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Broadside entitled 'The Perpetual Almanack!!! Or, Gentleman Soldier's Prayer-book'


Following on from the title, this broadside story continues: 'Showing how one Richard Middleton was taken before the Mayor of the City he was in, for using Cards in Church during Divine Service: being a Droll, Merry, Humorous Account of an Odd affair that happened to a Private Soldier in the 60th Regiment of Foot.' There are no publication details included on this sheet.

This clever and light-hearted broadside story is really a religious sermon disguised as a humorous tall tale. Briefly, a private soldier is taken before the city major for allegedly playing cards, under the camouflage of pretending to read a Bible while sitting in church. Warned that he faces a harsh punishment unless he can explain himself, the quick-thinking soldier shows the major how he reads the bible by identifying each card with a biblical story. This fictional story concludes with the major giving the soldier some money and beer, after telling him he is the cleverest man he has ever met.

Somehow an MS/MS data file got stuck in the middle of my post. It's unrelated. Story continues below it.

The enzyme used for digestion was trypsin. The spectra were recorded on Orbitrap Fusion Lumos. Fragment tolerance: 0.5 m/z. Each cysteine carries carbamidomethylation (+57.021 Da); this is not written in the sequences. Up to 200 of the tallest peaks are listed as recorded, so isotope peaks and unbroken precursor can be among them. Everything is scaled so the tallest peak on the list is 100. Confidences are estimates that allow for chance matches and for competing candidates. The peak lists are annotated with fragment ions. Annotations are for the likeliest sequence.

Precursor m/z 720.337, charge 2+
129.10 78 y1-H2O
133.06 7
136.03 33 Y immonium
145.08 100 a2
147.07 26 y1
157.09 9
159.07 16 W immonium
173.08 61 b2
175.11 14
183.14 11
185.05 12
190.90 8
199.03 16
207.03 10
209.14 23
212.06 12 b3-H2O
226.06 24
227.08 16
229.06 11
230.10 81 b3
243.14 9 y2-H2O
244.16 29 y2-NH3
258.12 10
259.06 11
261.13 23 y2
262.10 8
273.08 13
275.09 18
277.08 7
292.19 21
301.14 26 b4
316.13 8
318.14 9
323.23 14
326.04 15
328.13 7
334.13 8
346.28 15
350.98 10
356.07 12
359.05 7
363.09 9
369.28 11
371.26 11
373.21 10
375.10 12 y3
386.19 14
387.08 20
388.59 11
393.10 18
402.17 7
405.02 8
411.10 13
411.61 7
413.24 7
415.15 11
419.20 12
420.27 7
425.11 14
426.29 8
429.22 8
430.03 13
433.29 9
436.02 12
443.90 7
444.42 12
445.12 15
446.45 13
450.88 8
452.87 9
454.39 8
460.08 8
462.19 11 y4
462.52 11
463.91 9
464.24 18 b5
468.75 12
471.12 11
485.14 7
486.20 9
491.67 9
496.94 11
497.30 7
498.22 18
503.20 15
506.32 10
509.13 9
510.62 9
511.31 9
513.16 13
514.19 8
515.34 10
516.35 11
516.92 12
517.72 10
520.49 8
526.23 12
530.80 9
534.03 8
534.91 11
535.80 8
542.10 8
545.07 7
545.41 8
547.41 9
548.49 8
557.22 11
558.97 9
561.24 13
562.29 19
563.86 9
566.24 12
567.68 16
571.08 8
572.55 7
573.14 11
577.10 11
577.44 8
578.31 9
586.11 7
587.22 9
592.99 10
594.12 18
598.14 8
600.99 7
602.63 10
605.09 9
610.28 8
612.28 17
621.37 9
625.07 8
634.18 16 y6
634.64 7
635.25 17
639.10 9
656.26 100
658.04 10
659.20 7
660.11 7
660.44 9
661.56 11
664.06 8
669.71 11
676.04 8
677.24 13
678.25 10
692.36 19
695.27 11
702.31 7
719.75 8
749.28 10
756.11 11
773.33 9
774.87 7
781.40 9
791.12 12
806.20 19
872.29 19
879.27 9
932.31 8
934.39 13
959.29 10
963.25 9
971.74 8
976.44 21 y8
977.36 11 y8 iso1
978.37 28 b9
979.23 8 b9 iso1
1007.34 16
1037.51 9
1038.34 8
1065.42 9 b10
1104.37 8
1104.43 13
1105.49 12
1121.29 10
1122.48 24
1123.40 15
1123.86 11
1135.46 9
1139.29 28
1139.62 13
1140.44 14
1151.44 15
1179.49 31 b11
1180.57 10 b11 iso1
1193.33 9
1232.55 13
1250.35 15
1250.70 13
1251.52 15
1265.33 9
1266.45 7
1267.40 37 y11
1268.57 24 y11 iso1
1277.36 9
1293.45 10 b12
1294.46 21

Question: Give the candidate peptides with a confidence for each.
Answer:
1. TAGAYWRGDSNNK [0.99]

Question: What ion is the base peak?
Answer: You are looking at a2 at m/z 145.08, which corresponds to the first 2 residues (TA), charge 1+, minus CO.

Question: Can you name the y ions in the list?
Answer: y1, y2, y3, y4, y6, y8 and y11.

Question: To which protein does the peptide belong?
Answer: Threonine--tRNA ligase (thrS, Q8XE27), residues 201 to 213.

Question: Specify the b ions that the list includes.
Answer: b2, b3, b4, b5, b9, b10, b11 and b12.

Early ballads were dramatic or humorous narrative songs derived from folk culture that predated printing. Originally perpetuated by word of mouth, many ballads survive because they were recorded on broadsides. Musical notation was rarely printed, as tunes were usually established favourites. The term 'ballad' eventually applied more broadly to any kind of topical or popular verse.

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Probable period of publication: 1906-1907   shelfmark: RB.m.143(068)
Broadside entitled 'The Perpetual Almanack!!! Or, Gentleman Soldier's Prayer-book'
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